Delegation of the European Union to Jamaica, Belize, Turks and Caicos Islands, Bahamas and the Cayman Islands

EU Statement at the Regular meeting of the Dispute Settlement Body (DSB), 28 May 2021

Geneva, 31/05/2021 - 00:00, UNIQUE ID: 210531_2
Local Statements

Statement delivered by Ioannis Zervas, Counsellor

AGENDA POINT 1: SURVEILLANCE OF IMPLEMENTATION OF RECOMMENDATIONS ADOPTED BY THE DSB

 

B. UNITED STATES – SECTION 110(5) OF THE US COPYRIGHT ACT: STATUS REPORT BY THE UNITED STATES (WT/DS160/24/ADD.189)

 

  • We thank the United States for its status report and its statement today.
  • We refer to our previous statements. We would like to resolve this case as soon as possible.

 

AGENDA POINT 1: SURVEILLANCE OF IMPLEMENTATION OF RECOMMENDATIONS ADOPTED BY THE DSB

 

C.     EUROPEAN COMMUNITIES – MEASURES AFFECTING THE APPROVAL AND MARKETING OF BIOTECH PRODUCTS: STATUS REPORT BY THE EUROPEAN UNION (WT/DS291/37/ADD.152)

 

  • The Standing Committee meeting was held on-line on 19 April 2021. The Commission presented one authorisation and one renewal authorisation[1]. The Standing Committee did not reach an opinion. The Commission will present the two authorisation decisions at the on-line meeting of the Appeal Committee on 9 June.
  • In addition, a Standing Committee meeting was held on-line on 17 May 2021. The Commission presented three authorisation and one renewal authorisation[2]. Due to the current public health situation, the vote will take place by written procedure ending ten working days after the date of the meeting concerned.
  • The United States frequently refers to Member States’ justifications issued during the meetings of the Standing Committee and Appeal Committee as being “political” and “not science based”. The EU would like to underline that the final decision taken on the authorisation is clearly science-based as those GMOs are authorised where the European Food Safety Authority has finalised its scientific opinion and concluded that there are no safety concerns.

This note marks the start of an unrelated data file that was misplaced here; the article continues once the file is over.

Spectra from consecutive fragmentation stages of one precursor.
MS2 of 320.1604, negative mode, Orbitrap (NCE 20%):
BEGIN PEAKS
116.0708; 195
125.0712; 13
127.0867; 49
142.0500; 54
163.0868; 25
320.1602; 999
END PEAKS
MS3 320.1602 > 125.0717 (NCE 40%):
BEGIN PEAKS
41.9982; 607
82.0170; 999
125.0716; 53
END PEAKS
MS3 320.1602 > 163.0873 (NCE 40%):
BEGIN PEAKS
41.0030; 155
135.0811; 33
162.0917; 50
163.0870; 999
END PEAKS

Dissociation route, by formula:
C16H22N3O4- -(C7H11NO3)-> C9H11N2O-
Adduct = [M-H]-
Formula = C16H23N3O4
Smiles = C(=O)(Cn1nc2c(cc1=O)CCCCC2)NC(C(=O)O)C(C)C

• As repeatedly explained by the EU and confirmed by the US delegation during the EU-US consultations held on 22 October 2020, efforts to reduce delays in authorisation procedures are constantly maintained at a high level at all stages of the authorisation procedure.
  • It is also important to recognise the increased transparency in the EFSA’s scientific assessment of GMOs, resulting from the new Transparency Regulation[3], which should help to reinforce trust in the safety of the authorised GMOs.
  • The EU acts in line with its WTO obligations. Finally, we recall that the EU approval system is not covered by the DSB's recommendations and rulings.

Second intervention

  • The WTO Agreements do not require full international harmonisation and leave some regulatory space or autonomy to individual WTO Members. The European Union has different regulatory approaches towards non-GMOs and GMOs but, in all cases, such regulations do not discriminate between imported and domestic like products.
  • No EU Member State has imposed any “ban”. Under the terms of the Directive, an EU Member State can adopt measures restricting or prohibiting cultivation only when such measures are in line with EU law and are reasoned, proportional, non-discriminatory and based on compelling grounds.